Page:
Watch Adam Savage’s Pedal-Powered Beest Machine Take Its First Steps

Adam Savage from MythBusters spent three days building a pedal-powered Strandbeest-type machine. Will it walk?

2 min read
Adam Savage pedal-powered beest walking machine
Adam Savage, former co-host of MythBusters, spent three days building a pedal-powered Strandbeest-type machine at the Exploratorium in San Francisco.
Photo: Theresa Chong

Adam Savage, the former co-host of Discovery Channel’s popular television show MythBusters, is accustomed to testing the limits of human ingenuity. Do you remember when he and his team of tinkerers tested the tensile strength of duct tape by suspending a car with it? After that episode, I never looked at my ratty duct tape the same way.

Since MythBusters ended earlier this year, Savage has had some extra time on his hands. Which in the case of an avid designer and maker like Savage means spending three days hunkered down at the Exploratorium museum in San Francisco building his latest creation. He called it the “Pedal-Powered Beest.” And the thing does look beastly, except for the bright-red All Star sneakers pinned to its 12 feet.

Savage’s Beest was inspired by the kinetic sculptures, known as Strandbeests, invented by Dutch artist Theo Jansen. Jansen’s structures are typically powered by the wind and made of PVC, but Savage wanted to build a human-powered version, as part of Exploratorium’s After Dark: BYOBeest exhibit, which celebrates Jansen and his creations.

Last night just outside the museum, fans huddled together in the cold to eagerly watch Savage’s 2.5-meter-tall machine crawl along the sidewalk for the first time. At the center of the truss system was the guts of a former bicycle and just below a tiny bucket seat for Savage to propel the contraption using his legs. Even though a few shoes slipped off in the shuffle, the crowd roared louder with every step that the man-machine took forward.  

We were there to capture all of the action and talk to Savage about the project. You can watch the whole thing on our Facebook Live Video below (our interview with Savage is after the demo and questions from the audience). 

[iframe https://www.facebook.com/plugins/video.php?href=https%3A%2F%2Fwww.facebook.com%2FIEEE.Spectrum%2Fvideos%2F10154305605896182%2F&width=620&show_text=false&height=344&appId allowfullscreen=false expand=1 height=344 width=620]

An important part of the project was letting visitors get a sneak peak at Savage’s design and build process, especially the setbacks, and how he was able to overcome them (or most of them).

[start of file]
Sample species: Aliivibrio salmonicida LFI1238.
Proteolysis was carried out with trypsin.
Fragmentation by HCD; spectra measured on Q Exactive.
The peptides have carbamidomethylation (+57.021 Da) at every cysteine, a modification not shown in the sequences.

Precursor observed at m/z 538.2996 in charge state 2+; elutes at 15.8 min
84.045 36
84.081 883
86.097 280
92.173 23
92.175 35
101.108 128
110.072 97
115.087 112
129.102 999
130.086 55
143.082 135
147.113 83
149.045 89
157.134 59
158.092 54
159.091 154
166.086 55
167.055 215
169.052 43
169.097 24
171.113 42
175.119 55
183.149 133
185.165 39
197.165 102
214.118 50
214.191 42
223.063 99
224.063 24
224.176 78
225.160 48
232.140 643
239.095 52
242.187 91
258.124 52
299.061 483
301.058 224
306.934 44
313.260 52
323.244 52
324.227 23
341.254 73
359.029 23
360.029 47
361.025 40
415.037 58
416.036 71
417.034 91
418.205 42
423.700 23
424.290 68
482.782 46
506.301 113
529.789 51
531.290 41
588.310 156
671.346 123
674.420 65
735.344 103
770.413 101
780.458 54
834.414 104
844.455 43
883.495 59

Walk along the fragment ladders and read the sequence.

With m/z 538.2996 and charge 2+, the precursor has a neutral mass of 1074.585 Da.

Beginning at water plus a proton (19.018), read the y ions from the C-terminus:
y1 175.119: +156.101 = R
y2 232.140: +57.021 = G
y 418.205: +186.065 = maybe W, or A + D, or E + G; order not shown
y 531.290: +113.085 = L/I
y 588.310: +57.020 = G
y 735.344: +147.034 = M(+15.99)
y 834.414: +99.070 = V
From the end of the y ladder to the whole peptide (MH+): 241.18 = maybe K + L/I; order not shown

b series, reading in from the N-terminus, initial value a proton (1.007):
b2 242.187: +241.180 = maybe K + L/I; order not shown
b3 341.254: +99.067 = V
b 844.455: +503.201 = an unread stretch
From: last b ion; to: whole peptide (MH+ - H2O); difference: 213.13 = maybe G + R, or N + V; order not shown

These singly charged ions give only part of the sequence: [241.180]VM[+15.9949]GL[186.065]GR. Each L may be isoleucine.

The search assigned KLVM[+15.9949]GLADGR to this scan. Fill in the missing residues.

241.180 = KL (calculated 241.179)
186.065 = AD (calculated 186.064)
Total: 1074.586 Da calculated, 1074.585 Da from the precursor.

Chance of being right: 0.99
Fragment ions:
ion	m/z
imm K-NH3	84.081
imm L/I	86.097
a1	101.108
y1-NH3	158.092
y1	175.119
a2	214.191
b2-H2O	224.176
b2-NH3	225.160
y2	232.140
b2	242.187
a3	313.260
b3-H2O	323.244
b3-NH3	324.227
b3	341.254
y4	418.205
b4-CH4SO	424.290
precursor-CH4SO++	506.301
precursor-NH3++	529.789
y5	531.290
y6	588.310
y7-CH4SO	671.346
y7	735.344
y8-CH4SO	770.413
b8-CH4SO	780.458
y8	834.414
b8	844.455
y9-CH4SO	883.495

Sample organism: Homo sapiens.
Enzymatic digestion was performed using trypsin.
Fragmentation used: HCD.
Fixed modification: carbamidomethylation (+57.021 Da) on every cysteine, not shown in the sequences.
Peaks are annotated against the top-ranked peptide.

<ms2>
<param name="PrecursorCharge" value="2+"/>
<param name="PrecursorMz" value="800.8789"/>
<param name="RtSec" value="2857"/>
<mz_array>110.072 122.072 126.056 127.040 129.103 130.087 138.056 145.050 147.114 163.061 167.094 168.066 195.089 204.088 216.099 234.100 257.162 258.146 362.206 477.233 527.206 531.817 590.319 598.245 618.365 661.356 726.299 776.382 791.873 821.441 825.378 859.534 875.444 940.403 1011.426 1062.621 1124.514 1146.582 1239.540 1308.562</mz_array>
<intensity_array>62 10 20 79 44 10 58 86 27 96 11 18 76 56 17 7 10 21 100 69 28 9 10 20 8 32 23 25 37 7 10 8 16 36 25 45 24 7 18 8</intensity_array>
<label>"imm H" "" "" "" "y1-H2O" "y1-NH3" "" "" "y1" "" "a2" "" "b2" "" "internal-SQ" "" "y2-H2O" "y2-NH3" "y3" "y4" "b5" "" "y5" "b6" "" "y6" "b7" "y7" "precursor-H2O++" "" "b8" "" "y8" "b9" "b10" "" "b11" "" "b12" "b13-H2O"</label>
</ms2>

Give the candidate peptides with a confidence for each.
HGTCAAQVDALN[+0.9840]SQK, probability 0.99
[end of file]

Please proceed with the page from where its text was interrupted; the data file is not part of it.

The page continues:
“This entire project is a reflection of myself,” Savage told us, adding that he believes in a maker culture that incubates failure as a necessary step toward success. “I’m not a genius. I’m not smarter than you. I’m just a guy who’s interested in doing something, and I persevered, and I got a machine out of it,” he added.

Adam Savage Strandbeest machine Nice kicks! Photo: Theresa Chong

Savage explained that although he and his team had already pre-welded triangle sections and prepared custom made Teflon washers, it was still a challenge to assemble the structure. Midway through the demo, he climbed on the upper part of the machine to power it from above, instead of leaning on the seat.

“I didn’t know if it would support my weight. I didn’t realize that I had put the wheels in the right orientation to be able to ride it. But I did. And, that’s really cool,” he said.

Asked if he considered his machine a kind of robot, or perhaps a cyborg, he said: “It must be a cyborg because it uses me as a power system, so it’s more like a really elaborate wheelchair.”

The Conversation (0)

How the U.S. Army Is Turning Robots Into Team Players

Engineers battle the limits of deep learning for battlefield bots

11 min read
Robot with threads near a fallen branch

RoMan, the Army Research Laboratory's robotic manipulator, considers the best way to grasp and move a tree branch at the Adelphi Laboratory Center, in Maryland.

Evan Ackerman
LightGreen

This article is part of our special report on AI, “The Great AI Reckoning.

"I should probably not be standing this close," I think to myself, as the robot slowly approaches a large tree branch on the floor in front of me. It's not the size of the branch that makes me nervous—it's that the robot is operating autonomously, and that while I know what it's supposed to do, I'm not entirely sure what it will do. If everything works the way the roboticists at the U.S. Army Research Laboratory (ARL) in Adelphi, Md., expect, the robot will identify the branch, grasp it, and drag it out of the way. These folks know what they're doing, but I've spent enough time around robots that I take a small step backwards anyway.

The robot, named RoMan, for Robotic Manipulator, is about the size of a large lawn mower, with a tracked base that helps it handle most kinds of terrain. At the front, it has a squat torso equipped with cameras and depth sensors, as well as a pair of arms that were harvested from a prototype disaster-response robot originally developed at NASA's Jet Propulsion Laboratory for a DARPA robotics competition. RoMan's job today is roadway clearing, a multistep task that ARL wants the robot to complete as autonomously as possible. Instead of instructing the robot to grasp specific objects in specific ways and move them to specific places, the operators tell RoMan to "go clear a path." It's then up to the robot to make all the decisions necessary to achieve that objective.

Keep Reading ↓ Show less